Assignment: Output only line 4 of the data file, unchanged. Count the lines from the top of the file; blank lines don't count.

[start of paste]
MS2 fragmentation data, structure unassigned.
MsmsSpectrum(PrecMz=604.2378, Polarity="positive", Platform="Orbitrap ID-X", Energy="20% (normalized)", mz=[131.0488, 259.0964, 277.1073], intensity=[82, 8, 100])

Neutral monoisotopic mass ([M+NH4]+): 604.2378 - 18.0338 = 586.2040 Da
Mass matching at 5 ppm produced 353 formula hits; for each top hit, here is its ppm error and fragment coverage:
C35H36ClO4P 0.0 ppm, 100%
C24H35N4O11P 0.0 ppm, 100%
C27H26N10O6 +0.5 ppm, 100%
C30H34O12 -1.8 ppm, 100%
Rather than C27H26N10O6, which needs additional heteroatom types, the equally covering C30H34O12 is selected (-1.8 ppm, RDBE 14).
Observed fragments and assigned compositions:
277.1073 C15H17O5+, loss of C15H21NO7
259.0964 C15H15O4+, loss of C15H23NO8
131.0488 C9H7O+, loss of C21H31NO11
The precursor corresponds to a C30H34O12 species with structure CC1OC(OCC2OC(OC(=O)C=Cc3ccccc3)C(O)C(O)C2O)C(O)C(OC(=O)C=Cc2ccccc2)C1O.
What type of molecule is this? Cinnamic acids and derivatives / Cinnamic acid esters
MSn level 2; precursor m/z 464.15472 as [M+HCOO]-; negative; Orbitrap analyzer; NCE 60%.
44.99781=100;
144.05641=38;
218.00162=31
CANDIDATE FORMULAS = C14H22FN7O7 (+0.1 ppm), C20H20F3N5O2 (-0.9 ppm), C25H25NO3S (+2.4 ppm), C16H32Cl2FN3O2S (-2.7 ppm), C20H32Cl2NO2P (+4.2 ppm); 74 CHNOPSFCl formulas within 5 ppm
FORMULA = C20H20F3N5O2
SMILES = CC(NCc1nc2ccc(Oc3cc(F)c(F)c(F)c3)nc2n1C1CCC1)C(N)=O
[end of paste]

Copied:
Mass matching at 5 ppm produced 353 formula hits; for each top hit, here is its ppm error and fragment coverage: